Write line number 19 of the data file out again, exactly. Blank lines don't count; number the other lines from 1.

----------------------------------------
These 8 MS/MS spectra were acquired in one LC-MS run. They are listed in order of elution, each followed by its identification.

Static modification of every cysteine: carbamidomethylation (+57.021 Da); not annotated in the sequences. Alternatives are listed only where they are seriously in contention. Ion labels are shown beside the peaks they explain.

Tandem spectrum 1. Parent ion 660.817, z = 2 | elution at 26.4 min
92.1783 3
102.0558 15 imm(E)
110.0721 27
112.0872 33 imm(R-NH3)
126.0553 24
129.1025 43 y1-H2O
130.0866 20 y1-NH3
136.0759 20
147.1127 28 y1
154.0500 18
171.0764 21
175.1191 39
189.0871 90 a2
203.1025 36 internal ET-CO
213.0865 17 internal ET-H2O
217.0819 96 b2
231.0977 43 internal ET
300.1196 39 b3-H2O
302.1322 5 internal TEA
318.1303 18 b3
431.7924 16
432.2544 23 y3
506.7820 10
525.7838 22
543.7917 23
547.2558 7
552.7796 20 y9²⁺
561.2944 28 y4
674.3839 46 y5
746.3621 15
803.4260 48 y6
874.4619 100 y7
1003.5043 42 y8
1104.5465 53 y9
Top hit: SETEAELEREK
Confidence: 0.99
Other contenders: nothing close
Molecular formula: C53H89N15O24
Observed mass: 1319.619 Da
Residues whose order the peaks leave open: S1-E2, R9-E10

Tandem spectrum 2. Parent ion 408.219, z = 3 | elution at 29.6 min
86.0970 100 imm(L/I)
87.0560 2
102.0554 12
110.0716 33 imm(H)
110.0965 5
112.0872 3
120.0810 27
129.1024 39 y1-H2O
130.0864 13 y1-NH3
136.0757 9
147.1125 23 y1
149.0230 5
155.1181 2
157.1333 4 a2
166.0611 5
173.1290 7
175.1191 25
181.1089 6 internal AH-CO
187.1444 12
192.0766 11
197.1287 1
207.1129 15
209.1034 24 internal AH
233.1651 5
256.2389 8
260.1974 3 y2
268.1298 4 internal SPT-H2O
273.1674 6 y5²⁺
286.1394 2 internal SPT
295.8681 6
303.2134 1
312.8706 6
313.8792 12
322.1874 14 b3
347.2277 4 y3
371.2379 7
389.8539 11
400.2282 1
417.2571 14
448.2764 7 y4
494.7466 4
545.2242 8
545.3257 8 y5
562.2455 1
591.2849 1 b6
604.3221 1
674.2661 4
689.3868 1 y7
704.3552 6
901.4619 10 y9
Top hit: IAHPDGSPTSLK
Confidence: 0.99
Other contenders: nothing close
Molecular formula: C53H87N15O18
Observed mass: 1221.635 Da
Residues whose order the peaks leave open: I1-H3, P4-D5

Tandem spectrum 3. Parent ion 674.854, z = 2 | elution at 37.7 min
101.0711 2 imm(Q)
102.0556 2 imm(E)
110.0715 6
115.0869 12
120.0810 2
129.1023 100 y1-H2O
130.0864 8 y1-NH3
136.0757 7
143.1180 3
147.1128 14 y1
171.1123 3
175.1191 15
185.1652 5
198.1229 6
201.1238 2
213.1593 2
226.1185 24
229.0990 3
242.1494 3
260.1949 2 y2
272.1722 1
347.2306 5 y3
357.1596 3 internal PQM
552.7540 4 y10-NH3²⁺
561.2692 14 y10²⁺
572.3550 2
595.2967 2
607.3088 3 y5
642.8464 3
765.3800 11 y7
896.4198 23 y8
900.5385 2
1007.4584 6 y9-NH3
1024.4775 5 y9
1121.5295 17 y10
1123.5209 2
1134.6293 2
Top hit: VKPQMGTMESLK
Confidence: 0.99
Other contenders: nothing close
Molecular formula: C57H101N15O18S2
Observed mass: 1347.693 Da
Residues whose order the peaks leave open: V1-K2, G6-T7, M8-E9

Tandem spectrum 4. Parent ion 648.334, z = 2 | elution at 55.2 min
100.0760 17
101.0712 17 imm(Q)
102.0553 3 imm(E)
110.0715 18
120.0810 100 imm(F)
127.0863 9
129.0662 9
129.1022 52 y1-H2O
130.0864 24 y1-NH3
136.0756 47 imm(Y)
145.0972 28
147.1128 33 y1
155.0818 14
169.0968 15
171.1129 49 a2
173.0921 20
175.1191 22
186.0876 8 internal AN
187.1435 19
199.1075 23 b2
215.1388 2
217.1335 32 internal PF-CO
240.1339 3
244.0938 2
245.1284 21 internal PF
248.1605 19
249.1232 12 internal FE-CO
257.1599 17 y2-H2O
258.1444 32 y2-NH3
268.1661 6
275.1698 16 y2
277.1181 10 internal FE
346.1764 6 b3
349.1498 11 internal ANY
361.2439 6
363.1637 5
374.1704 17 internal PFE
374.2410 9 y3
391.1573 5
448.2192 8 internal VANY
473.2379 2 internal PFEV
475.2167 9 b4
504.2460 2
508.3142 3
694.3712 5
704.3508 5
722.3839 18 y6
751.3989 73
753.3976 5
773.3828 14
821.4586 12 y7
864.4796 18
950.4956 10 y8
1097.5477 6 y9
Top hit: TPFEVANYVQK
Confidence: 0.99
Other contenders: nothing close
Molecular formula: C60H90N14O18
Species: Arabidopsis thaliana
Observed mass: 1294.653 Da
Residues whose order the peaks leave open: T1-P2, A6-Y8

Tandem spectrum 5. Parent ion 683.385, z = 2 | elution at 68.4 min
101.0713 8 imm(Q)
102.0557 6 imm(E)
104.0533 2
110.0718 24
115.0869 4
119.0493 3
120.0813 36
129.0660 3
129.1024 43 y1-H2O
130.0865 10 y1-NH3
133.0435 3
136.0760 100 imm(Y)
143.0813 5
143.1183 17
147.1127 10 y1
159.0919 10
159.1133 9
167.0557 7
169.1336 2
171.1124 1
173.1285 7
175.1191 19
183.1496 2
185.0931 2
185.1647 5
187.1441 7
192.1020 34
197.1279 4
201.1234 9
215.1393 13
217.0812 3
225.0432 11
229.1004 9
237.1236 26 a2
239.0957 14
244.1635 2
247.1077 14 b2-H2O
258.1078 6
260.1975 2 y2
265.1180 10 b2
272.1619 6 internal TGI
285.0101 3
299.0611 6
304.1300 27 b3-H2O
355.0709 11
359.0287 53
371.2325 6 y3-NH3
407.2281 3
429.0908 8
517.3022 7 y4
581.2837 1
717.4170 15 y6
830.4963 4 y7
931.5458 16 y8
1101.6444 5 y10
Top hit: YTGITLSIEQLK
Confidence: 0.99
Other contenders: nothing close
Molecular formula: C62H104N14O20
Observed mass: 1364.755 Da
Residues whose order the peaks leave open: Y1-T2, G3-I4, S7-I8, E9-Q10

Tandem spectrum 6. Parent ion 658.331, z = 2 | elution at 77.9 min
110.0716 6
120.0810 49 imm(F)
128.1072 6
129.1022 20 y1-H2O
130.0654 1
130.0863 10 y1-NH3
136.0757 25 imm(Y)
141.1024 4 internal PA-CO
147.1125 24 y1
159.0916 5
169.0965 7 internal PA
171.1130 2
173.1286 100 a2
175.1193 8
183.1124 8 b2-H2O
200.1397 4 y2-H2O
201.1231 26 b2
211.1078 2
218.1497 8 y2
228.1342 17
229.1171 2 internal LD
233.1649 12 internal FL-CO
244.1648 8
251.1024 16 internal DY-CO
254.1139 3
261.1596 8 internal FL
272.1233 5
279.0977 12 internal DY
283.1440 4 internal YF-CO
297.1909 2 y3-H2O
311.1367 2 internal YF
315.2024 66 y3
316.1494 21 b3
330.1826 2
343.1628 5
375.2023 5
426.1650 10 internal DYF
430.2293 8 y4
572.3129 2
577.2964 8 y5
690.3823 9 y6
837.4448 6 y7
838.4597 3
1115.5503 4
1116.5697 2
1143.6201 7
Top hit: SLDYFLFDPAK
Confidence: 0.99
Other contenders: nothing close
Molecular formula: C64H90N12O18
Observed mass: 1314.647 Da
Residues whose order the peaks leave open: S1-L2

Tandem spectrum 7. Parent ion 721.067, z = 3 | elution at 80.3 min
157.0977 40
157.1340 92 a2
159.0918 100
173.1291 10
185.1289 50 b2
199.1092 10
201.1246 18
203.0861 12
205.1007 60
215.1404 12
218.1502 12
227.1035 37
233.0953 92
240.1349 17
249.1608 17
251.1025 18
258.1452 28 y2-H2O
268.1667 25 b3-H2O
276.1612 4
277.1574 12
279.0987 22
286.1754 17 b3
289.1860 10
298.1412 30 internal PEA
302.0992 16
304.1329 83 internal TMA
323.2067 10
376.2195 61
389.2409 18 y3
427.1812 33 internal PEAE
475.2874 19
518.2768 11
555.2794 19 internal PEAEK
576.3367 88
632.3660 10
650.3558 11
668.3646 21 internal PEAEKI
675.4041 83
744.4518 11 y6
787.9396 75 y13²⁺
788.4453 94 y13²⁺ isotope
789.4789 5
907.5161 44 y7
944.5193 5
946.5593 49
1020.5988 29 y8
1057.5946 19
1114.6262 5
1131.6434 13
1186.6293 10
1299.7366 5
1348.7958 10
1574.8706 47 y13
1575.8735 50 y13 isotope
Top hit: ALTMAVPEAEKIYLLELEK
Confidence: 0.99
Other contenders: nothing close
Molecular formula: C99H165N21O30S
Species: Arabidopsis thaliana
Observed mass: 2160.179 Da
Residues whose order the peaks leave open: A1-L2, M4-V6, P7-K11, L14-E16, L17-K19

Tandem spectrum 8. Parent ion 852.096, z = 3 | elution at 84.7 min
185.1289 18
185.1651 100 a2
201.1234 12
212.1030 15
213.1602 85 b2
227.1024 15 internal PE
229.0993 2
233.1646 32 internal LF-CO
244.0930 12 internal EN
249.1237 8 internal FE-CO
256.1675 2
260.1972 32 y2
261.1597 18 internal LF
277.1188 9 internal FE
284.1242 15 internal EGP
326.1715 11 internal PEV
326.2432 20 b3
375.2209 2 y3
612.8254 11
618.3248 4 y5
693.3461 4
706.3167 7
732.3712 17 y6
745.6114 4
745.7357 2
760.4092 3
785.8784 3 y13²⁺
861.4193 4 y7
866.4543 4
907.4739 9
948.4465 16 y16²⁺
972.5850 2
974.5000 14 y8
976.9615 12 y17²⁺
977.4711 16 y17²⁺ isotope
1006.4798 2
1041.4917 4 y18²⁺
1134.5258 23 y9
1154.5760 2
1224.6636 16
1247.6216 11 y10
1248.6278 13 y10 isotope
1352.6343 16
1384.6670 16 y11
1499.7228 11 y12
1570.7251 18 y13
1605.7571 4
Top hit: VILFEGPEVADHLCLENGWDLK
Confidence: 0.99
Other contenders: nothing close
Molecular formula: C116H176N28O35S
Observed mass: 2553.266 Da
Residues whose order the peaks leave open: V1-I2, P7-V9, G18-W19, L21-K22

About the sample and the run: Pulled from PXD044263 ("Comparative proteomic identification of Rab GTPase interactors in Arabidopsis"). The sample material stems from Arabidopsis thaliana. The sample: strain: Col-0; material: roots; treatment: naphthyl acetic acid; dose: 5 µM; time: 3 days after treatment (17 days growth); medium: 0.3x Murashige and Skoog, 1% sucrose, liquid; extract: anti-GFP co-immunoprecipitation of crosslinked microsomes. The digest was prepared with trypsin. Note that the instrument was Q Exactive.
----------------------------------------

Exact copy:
217.0819 96 b2